The Nose Knows Better: New Breath Test Makes Stomach Cancers Easier to Detect

A new breakthrough in detection of stomach cancer has been used to test breath samples in order to detect primarily stomach cancers and other precancerous stomach conditions according to a new study published in the international gastroenterology journal Gut.

This study was conducted by a group of scientists headed by Dr. Hossaim Haick, an Israeli chemical engineer. Dr. Haick and his team tested breath samples from 484 Latvians and the tests results proved to be 92 percent accurate. While the test results have “excellent” accuracy, the test can still result to a 2% margin of false positive.

The   breath test – nanoarray analysis – utilizes sensors that are made up of two components, an organic film that respond to certain types of molecules and the second layer, that transform this response to electrical signals. To test, patients exhale into a tube and the breath sample from the patient go through the built-in sensors.

To verify the results of the new method, the expensive and time-consuming mass spectronometry – a method for identifying the chemical composition of substances through separation of gaseous ions according to their varying mass and charge – was also used by the team. This method allowed the team to create a guide of what molecular patterns the nanoarray should check for.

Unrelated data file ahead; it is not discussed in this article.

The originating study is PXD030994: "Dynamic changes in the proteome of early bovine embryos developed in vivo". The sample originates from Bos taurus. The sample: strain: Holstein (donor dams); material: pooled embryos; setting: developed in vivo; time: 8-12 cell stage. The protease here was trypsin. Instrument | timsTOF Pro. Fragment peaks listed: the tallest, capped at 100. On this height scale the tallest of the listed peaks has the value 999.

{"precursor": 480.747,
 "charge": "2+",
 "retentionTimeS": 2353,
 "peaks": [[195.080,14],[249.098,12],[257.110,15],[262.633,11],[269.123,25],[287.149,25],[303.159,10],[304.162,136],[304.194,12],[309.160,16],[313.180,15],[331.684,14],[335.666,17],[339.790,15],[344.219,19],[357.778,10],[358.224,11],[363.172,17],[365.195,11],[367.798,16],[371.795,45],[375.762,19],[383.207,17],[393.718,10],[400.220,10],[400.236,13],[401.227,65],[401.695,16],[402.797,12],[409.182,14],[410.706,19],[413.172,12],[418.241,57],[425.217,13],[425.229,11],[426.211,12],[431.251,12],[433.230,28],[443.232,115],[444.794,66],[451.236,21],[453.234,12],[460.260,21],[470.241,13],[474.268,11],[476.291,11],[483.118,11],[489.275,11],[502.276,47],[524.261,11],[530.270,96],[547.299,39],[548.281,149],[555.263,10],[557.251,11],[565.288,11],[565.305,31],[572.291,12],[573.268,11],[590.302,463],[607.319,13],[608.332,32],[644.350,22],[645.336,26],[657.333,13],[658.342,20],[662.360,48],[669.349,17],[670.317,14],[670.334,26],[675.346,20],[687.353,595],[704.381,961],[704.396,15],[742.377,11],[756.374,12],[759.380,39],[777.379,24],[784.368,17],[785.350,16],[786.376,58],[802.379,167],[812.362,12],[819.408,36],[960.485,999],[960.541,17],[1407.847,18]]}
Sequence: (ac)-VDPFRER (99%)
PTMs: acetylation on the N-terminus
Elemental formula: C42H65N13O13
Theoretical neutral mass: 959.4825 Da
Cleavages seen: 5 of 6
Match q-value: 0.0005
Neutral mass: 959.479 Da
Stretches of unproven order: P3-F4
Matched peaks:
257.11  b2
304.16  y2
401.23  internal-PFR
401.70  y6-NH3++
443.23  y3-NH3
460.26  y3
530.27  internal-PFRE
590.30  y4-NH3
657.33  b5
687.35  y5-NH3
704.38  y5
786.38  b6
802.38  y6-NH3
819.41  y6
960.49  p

According to Dr. Jean-Marie Houghton, a spokesperson for American Gastroenterological Association of the University of Massachusetts Medical School, the breakthrough method shows a lot of promise. However, a larger and more varied populations’ test must produce accurate results should breath analysis become widespread. He added, it’s more likely that this new testing method would become a complimentary tool that would be used on persons that don’t show symptoms but environmental conditions and genetics of the person suggest that there is a need for him to take the test.

As of present, stomach cancers can only be treated using invasive methods and success rates depend majorly on early detection. Stomach cancer ranks 5th among most common types being diagnosed globally and according to Marcis Leja, a member of the research team, an estimated 2/3 of the cases are late diagnoses. He added that close to a million new cases are diagnosed each year and this is a “neglected” problem.   The less symptoms there is for this disease, the less likelihood for people to undertake any expensive examinations. Hopefully, with the new method being cheaper, faster and easier to perform, early treatments might increase survival for patients.

The team is now working on the next generation of the device. Leja says that the team is working on proving the study works in larger populations but that would take a couple of years despite the study’s promising development.

Future researches may help build sensors directly into breathing tube, enabling doctors to perform the test like the breathalyzer in just a few minutes.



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